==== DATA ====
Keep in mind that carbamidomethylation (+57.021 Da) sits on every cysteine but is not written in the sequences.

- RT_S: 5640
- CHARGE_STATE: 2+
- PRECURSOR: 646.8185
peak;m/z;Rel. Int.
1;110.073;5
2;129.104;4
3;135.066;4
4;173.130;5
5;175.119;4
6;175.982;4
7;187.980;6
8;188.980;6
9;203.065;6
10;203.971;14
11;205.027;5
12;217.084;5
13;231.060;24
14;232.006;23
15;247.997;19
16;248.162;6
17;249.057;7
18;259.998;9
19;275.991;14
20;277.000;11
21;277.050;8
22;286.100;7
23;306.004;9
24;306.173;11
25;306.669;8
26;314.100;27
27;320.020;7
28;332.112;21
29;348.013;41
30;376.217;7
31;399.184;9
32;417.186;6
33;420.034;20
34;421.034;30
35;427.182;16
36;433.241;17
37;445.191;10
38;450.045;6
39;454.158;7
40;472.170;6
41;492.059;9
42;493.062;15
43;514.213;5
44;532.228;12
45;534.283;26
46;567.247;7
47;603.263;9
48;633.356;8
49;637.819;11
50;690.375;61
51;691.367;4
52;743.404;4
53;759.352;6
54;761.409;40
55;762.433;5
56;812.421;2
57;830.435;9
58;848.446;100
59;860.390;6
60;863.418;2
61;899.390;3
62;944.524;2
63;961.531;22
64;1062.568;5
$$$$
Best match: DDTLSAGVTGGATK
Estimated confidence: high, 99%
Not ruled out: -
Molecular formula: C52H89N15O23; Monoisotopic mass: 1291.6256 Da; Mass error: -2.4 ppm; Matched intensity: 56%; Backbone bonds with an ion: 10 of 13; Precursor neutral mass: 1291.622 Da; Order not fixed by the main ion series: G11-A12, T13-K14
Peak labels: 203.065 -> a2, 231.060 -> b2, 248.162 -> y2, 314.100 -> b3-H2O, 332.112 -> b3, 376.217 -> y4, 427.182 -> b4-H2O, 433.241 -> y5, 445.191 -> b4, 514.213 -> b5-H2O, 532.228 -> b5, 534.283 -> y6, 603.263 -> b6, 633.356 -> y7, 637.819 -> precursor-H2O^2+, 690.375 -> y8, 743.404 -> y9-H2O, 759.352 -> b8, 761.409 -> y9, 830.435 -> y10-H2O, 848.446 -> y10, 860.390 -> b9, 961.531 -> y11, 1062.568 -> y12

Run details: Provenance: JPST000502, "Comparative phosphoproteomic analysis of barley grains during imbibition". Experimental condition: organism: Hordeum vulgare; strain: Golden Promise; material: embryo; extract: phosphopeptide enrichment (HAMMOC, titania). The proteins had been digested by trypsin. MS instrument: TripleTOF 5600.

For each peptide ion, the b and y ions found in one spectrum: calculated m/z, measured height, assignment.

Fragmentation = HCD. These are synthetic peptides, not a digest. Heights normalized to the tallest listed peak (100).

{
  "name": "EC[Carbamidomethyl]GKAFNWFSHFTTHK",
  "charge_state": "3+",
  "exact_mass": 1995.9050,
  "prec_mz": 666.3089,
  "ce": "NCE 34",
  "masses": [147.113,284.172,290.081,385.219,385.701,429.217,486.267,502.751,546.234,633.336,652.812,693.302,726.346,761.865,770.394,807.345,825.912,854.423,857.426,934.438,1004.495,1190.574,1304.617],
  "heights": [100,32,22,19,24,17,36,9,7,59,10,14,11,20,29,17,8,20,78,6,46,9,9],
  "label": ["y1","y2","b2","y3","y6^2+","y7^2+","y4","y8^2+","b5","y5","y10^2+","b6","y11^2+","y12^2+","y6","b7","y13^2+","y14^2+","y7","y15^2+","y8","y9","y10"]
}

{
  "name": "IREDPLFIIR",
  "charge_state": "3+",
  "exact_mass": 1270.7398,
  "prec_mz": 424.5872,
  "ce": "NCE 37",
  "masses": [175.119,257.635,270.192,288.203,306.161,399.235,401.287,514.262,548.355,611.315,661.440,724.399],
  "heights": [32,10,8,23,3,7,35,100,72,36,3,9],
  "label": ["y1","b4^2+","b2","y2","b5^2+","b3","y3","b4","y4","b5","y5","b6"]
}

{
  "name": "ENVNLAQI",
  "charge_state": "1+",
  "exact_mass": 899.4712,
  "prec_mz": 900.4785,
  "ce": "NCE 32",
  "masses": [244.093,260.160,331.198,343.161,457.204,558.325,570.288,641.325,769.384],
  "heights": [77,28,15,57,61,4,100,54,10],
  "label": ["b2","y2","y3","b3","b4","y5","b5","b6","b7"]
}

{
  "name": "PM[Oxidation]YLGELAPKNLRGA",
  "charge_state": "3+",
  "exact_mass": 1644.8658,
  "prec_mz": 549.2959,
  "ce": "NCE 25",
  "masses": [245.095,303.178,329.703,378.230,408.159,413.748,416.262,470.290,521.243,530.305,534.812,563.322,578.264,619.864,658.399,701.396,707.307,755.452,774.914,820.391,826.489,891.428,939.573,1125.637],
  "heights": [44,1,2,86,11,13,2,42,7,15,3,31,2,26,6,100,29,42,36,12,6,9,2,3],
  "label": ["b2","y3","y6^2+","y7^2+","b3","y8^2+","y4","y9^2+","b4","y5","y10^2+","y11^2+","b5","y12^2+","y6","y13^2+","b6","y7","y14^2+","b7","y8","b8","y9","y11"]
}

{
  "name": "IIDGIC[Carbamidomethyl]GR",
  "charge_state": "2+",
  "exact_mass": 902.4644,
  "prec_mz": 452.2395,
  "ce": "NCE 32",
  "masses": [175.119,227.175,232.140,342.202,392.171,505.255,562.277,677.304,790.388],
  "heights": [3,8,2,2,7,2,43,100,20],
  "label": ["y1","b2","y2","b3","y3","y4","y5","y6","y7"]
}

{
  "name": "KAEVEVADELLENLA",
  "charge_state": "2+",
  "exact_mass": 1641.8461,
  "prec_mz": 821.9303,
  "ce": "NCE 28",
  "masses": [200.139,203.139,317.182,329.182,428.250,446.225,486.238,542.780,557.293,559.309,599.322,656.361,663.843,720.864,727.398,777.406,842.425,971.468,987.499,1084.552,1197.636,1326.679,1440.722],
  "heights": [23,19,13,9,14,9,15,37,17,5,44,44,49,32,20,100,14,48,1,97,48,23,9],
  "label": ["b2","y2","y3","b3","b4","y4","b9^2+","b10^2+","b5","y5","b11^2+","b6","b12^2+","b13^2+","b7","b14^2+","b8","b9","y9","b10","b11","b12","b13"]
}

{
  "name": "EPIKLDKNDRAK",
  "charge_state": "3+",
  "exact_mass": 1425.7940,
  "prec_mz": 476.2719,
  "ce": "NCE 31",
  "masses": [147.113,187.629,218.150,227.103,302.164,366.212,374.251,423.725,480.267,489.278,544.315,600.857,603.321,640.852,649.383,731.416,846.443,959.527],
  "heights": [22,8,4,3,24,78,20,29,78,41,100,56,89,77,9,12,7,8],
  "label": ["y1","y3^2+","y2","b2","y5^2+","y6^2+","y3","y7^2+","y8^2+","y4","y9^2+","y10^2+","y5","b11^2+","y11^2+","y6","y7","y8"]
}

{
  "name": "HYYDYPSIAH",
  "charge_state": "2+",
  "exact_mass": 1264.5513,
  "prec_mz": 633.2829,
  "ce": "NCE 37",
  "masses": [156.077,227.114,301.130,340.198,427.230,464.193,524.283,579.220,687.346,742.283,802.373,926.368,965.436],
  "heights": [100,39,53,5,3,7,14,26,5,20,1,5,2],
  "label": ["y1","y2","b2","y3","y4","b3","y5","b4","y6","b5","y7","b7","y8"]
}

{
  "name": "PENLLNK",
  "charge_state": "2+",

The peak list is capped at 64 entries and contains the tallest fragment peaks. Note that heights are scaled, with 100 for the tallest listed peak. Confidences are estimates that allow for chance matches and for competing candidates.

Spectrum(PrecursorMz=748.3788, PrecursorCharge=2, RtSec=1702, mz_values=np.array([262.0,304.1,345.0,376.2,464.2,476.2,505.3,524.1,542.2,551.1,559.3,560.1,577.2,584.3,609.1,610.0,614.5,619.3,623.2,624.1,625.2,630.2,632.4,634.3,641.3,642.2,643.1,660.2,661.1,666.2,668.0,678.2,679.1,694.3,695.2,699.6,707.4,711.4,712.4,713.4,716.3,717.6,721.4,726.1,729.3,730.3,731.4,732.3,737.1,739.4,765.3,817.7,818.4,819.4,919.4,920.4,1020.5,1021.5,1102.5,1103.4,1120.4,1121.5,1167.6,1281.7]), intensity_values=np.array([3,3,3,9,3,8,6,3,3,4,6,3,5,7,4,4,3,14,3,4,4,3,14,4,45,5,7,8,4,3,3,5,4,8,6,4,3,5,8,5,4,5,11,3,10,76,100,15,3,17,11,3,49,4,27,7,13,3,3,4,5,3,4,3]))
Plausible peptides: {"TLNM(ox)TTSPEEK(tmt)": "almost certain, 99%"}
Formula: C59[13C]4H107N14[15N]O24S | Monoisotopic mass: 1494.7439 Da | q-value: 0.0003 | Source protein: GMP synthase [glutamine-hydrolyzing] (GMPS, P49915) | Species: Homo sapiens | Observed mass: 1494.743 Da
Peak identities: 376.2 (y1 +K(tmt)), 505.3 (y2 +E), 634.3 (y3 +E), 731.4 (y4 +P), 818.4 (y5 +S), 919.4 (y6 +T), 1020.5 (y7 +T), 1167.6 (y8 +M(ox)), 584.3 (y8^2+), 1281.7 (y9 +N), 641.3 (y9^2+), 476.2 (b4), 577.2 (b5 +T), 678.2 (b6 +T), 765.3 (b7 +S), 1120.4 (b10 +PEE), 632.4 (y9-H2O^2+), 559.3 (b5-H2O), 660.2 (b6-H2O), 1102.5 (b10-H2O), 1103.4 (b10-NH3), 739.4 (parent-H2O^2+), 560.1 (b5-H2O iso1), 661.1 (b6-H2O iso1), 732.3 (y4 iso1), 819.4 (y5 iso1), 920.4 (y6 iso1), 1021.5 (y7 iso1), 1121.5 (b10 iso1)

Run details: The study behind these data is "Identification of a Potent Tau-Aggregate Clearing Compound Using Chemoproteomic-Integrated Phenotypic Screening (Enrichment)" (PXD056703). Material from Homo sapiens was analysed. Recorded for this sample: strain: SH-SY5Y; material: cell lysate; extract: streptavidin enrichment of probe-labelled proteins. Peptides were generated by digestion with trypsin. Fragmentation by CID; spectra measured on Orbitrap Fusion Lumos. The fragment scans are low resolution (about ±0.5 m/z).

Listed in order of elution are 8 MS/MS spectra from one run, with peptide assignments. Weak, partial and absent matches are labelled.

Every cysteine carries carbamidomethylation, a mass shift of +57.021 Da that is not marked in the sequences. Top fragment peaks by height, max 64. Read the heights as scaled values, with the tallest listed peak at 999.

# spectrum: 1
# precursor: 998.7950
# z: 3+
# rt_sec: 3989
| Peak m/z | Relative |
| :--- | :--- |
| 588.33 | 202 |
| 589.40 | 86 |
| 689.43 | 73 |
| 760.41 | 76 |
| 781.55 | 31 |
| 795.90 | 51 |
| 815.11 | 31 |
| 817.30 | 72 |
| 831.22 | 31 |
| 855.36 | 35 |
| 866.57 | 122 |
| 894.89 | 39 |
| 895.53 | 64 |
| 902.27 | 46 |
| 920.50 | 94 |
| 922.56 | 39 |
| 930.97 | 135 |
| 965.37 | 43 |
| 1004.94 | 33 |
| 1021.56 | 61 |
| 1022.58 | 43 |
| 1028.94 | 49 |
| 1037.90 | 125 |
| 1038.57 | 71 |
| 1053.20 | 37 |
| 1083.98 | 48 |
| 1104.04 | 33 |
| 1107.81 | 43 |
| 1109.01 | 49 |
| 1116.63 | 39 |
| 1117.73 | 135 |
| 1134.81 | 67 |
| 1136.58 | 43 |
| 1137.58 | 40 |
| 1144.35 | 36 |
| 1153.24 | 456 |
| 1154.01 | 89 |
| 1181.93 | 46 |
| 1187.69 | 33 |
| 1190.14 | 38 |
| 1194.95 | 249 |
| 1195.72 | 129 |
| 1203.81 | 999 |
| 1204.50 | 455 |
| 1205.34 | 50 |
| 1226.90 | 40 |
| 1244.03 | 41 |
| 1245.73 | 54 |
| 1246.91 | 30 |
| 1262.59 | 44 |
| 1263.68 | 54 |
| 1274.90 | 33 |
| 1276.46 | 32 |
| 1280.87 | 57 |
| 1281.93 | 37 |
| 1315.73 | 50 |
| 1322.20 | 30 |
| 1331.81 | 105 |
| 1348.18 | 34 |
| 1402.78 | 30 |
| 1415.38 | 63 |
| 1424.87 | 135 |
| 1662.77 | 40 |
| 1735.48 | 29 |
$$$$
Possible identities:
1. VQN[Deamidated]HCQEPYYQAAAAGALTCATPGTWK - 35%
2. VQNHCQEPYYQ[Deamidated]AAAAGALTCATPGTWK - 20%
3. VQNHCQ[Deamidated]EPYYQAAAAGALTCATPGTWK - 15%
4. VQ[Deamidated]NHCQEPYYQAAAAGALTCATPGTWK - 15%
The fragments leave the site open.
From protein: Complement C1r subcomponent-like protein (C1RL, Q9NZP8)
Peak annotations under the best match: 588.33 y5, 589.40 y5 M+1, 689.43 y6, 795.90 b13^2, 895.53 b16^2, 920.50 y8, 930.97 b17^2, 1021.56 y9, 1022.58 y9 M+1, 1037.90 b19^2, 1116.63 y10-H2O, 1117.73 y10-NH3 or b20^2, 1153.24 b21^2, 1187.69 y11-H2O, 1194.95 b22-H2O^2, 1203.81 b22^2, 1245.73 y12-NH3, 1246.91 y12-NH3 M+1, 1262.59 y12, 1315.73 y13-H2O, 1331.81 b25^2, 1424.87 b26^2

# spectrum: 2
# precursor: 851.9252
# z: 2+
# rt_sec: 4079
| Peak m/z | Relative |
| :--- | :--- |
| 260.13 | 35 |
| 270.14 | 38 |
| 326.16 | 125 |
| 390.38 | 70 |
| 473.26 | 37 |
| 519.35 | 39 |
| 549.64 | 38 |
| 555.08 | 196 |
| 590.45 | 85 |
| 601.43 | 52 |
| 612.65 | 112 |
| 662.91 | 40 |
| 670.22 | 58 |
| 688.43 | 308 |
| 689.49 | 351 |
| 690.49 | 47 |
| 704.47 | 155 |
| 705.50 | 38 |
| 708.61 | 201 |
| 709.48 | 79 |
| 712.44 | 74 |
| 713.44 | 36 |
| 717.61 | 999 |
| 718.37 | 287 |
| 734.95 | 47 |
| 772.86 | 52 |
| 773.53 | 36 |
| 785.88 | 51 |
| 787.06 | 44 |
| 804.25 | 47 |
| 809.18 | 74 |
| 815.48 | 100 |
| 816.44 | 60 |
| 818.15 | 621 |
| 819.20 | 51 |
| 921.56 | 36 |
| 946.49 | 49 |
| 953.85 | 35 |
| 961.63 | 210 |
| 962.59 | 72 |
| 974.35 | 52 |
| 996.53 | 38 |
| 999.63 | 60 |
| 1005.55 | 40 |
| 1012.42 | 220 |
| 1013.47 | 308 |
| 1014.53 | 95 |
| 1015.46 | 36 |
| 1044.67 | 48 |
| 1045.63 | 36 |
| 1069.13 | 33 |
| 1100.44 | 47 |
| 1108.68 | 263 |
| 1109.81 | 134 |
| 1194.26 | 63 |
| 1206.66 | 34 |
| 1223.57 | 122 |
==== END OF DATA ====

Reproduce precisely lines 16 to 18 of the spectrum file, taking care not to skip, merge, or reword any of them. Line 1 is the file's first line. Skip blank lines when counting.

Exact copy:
11;205.027;5
12;217.084;5
13;231.060;24